Billion laughs attack (YAML Bomb)

The example attack consists of defining 10 entities, each defined as consisting of 10 of the previous entity, with the document consisting of a single instance of the largest entity, which expands to one billion copies of the first entity.

A “Billion laughs” attack should exist for any file format that can contain references,

For example, this YAML bomb:

a: &a ["lol","lol","lol","lol","lol","lol","lol","lol","lol"]b: &b [*a,*a,*a,*a,*a,*a,*a,*a,*a]c: &c [*b,*b,*b,*b,*b,*b,*b,*b,*b]d: &d [*c,*c,*c,*c,*c,*c,*c,*c,*c]e: &e [*d,*d,*d,*d,*d,*d,*d,*d,*d]f: &f [*e,*e,*e,*e,*e,*e,*e,*e,*e]g: &g [*f,*f,*f,*f,*f,*f,*f,*f,*f]h: &h [*g,*g,*g,*g,*g,*g,*g,*g,*g]i: &i [*h,*h,*h,*h,*h,*h,*h,*h,*h]

When a YAML parser loads this document, it seems that  I contain 10 h.  However, “&i” is a defined entity that expands to a string containing ten “&h” strings. Each “&h” string is a defined entity that expands to ten “&g” strings, and so on. After all the entity expansions have been processed, this small (< 1 KB) block of YAML will actually contain 109 = a billion “lol”s, taking up almost gigabytes(3GB) of memory.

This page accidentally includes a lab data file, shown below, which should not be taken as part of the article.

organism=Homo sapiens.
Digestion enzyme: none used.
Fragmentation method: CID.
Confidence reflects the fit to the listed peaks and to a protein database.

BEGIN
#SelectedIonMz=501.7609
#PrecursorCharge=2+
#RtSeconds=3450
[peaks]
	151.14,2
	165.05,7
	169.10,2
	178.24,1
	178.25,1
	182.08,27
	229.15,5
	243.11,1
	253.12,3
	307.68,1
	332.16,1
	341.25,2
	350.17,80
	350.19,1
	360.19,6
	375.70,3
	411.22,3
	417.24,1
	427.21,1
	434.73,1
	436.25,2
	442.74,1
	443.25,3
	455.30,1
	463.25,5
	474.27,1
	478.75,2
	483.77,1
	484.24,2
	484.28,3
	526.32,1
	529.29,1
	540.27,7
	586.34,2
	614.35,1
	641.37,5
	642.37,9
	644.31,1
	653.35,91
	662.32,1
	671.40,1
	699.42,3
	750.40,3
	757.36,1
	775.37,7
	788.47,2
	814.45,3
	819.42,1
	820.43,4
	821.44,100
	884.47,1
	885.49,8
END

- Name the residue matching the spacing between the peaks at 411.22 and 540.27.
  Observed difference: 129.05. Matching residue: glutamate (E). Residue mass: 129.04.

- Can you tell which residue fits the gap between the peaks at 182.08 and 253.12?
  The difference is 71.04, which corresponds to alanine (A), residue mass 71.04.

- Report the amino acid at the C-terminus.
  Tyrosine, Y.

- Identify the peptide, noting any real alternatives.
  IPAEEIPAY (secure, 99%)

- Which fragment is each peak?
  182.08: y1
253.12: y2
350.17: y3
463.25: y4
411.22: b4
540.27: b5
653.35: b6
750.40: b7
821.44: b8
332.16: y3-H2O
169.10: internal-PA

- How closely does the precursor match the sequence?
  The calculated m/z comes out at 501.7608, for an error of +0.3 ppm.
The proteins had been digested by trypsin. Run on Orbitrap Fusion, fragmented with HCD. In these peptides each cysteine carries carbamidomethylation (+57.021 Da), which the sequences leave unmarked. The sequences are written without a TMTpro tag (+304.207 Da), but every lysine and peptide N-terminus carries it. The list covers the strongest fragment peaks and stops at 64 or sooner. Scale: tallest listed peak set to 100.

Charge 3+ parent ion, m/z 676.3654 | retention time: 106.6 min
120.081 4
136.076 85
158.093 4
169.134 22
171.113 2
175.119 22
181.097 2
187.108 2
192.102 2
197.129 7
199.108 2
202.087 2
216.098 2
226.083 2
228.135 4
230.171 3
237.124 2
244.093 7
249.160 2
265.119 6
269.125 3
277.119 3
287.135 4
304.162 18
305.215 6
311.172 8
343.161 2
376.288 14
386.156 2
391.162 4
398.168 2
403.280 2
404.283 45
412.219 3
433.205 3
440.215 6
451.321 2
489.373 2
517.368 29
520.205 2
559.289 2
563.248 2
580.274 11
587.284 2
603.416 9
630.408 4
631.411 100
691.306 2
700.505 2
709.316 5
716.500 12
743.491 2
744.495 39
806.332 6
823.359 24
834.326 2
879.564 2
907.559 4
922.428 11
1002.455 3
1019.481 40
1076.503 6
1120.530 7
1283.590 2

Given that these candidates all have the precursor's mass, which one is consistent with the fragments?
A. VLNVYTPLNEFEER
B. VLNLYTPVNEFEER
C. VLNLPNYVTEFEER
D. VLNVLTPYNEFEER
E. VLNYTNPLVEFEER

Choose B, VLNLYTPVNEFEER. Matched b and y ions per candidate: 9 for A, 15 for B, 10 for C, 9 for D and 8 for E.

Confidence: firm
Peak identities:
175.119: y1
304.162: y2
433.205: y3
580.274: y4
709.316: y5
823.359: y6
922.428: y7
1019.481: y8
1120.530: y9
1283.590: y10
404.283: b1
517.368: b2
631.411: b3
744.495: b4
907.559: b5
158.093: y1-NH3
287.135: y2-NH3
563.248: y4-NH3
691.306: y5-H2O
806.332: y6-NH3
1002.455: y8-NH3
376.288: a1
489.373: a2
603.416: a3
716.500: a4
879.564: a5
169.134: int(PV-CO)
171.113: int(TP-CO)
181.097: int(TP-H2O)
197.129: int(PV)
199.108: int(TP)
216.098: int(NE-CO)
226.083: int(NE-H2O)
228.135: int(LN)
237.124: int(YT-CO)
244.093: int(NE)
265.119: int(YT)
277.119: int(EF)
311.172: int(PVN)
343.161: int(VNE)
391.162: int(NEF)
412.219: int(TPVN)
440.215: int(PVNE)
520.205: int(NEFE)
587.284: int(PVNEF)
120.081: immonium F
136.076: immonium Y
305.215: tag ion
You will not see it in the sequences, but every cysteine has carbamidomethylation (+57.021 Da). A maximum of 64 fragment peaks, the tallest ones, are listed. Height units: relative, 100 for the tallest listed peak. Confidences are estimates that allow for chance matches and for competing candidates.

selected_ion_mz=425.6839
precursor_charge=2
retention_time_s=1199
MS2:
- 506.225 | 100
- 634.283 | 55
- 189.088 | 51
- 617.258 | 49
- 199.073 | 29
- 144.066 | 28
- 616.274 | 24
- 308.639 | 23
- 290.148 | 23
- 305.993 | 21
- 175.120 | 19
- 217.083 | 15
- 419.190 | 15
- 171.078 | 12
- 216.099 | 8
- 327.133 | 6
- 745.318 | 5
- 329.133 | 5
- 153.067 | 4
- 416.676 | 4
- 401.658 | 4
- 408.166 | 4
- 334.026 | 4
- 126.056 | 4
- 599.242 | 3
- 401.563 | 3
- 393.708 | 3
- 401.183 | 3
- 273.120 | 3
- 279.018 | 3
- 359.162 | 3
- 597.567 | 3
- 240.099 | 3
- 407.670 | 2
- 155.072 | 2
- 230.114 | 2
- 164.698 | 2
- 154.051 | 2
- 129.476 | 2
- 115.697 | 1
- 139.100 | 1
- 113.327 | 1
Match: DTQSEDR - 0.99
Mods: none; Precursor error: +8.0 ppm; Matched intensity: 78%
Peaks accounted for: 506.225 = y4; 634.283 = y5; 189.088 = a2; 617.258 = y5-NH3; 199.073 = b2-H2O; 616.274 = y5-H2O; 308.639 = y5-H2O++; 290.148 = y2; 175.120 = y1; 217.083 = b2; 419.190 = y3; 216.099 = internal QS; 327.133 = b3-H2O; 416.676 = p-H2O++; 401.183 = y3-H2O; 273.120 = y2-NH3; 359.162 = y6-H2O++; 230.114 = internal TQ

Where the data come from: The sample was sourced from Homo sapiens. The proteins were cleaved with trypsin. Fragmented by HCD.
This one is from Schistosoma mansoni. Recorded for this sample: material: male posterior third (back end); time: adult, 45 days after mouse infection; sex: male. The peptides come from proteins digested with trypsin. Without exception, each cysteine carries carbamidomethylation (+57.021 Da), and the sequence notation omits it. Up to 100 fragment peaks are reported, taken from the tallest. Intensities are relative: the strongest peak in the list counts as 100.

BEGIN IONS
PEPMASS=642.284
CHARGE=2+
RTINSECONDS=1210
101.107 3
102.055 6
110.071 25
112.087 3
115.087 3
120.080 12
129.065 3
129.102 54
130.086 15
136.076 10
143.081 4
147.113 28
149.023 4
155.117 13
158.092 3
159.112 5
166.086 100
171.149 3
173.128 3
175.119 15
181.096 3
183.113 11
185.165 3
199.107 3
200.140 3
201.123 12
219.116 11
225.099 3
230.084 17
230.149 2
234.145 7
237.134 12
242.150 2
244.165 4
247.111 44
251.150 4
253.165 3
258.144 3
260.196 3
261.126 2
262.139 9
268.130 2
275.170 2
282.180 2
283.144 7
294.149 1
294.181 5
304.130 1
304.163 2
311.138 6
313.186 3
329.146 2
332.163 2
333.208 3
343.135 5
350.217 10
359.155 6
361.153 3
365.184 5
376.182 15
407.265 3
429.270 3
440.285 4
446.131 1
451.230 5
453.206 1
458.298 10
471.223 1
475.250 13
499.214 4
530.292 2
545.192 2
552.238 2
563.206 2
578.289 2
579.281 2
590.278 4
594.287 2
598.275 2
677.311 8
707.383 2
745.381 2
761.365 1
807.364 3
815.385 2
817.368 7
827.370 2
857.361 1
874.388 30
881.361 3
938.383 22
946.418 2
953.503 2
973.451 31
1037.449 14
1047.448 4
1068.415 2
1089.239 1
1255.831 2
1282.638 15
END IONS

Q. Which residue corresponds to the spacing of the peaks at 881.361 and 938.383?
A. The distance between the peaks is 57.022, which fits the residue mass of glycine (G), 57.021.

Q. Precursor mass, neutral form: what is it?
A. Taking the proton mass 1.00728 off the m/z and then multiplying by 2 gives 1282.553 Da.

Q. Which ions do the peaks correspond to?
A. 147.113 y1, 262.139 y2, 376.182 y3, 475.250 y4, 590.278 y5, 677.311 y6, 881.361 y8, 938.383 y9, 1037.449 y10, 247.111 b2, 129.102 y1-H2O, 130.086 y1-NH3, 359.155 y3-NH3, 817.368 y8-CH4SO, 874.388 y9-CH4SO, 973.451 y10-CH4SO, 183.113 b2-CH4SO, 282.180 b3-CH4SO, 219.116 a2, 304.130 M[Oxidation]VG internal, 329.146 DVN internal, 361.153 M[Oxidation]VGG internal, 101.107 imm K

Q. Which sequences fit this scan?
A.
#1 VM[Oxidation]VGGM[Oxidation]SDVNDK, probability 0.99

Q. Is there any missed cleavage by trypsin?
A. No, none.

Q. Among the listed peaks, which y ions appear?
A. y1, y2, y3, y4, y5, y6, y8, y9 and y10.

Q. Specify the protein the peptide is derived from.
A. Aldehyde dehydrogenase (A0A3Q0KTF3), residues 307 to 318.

For this reason, file formats that do not allow references are often preferred for data arriving from untrusted sources.